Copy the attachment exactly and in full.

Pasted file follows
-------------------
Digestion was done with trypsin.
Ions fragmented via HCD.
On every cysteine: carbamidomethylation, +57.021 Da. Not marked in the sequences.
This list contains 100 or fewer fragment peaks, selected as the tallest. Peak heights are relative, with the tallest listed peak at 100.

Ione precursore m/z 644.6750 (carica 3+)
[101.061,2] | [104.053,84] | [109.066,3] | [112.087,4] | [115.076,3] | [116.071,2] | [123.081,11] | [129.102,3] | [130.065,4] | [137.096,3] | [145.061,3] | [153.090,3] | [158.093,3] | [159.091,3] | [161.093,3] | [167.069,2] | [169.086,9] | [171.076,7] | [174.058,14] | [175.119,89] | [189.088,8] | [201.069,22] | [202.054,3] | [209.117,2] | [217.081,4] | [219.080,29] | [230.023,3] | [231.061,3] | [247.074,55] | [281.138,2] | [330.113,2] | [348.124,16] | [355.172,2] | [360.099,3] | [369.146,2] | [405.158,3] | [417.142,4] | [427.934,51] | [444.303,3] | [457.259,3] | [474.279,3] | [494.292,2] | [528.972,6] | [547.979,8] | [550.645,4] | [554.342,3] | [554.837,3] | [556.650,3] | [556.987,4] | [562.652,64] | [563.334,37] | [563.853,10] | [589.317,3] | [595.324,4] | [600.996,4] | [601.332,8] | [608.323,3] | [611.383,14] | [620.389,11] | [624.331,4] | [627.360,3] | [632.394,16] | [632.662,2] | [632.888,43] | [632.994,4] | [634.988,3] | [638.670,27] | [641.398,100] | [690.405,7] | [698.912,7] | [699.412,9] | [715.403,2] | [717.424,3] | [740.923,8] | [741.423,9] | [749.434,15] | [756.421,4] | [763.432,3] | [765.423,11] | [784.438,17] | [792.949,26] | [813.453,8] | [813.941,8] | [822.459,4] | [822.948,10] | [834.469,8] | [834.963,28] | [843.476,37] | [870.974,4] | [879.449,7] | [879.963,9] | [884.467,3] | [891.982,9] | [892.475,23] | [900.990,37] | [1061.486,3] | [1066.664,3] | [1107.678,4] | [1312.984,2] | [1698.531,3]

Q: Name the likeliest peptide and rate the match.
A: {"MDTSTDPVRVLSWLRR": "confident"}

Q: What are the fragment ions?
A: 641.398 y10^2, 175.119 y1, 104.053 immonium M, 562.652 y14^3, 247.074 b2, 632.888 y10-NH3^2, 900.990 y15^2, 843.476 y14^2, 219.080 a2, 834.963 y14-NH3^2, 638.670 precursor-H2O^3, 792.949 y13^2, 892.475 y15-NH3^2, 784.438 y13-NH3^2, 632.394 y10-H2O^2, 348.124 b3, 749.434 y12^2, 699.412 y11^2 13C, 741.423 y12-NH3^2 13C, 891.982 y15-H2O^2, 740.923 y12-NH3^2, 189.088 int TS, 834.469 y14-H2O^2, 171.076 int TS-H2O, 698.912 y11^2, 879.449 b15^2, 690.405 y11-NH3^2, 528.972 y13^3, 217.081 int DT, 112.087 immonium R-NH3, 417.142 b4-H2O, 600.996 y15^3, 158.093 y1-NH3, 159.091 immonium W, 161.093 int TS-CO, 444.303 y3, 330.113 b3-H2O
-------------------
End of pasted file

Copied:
Digestion was done with trypsin.
Ions fragmented via HCD.
On every cysteine: carbamidomethylation, +57.021 Da. Not marked in the sequences.
This list contains 100 or fewer fragment peaks, selected as the tallest. Peak heights are relative, with the tallest listed peak at 100.

Ione precursore m/z 644.6750 (carica 3+)
[101.061,2] | [104.053,84] | [109.066,3] | [112.087,4] | [115.076,3] | [116.071,2] | [123.081,11] | [129.102,3] | [130.065,4] | [137.096,3] | [145.061,3] | [153.090,3] | [158.093,3] | [159.091,3] | [161.093,3] | [167.069,2] | [169.086,9] | [171.076,7] | [174.058,14] | [175.119,89] | [189.088,8] | [201.069,22] | [202.054,3] | [209.117,2] | [217.081,4] | [219.080,29] | [230.023,3] | [231.061,3] | [247.074,55] | [281.138,2] | [330.113,2] | [348.124,16] | [355.172,2] | [360.099,3] | [369.146,2] | [405.158,3] | [417.142,4] | [427.934,51] | [444.303,3] | [457.259,3] | [474.279,3] | [494.292,2] | [528.972,6] | [547.979,8] | [550.645,4] | [554.342,3] | [554.837,3] | [556.650,3] | [556.987,4] | [562.652,64] | [563.334,37] | [563.853,10] | [589.317,3] | [595.324,4] | [600.996,4] | [601.332,8] | [608.323,3] | [611.383,14] | [620.389,11] | [624.331,4] | [627.360,3] | [632.394,16] | [632.662,2] | [632.888,43] | [632.994,4] | [634.988,3] | [638.670,27] | [641.398,100] | [690.405,7] | [698.912,7] | [699.412,9] | [715.403,2] | [717.424,3] | [740.923,8] | [741.423,9] | [749.434,15] | [756.421,4] | [763.432,3] | [765.423,11] | [784.438,17] | [792.949,26] | [813.453,8] | [813.941,8] | [822.459,4] | [822.948,10] | [834.469,8] | [834.963,28] | [843.476,37] | [870.974,4] | [879.449,7] | [879.963,9] | [884.467,3] | [891.982,9] | [892.475,23] | [900.990,37] | [1061.486,3] | [1066.664,3] | [1107.678,4] | [1312.984,2] | [1698.531,3]

Q: Name the likeliest peptide and rate the match.
A: {"MDTSTDPVRVLSWLRR": "confident"}

Q: What are the fragment ions?
A: 641.398 y10^2, 175.119 y1, 104.053 immonium M, 562.652 y14^3, 247.074 b2, 632.888 y10-NH3^2, 900.990 y15^2, 843.476 y14^2, 219.080 a2, 834.963 y14-NH3^2, 638.670 precursor-H2O^3, 792.949 y13^2, 892.475 y15-NH3^2, 784.438 y13-NH3^2, 632.394 y10-H2O^2, 348.124 b3, 749.434 y12^2, 699.412 y11^2 13C, 741.423 y12-NH3^2 13C, 891.982 y15-H2O^2, 740.923 y12-NH3^2, 189.088 int TS, 834.469 y14-H2O^2, 171.076 int TS-H2O, 698.912 y11^2, 879.449 b15^2, 690.405 y11-NH3^2, 528.972 y13^3, 217.081 int DT, 112.087 immonium R-NH3, 417.142 b4-H2O, 600.996 y15^3, 158.093 y1-NH3, 159.091 immonium W, 161.093 int TS-CO, 444.303 y3, 330.113 b3-H2O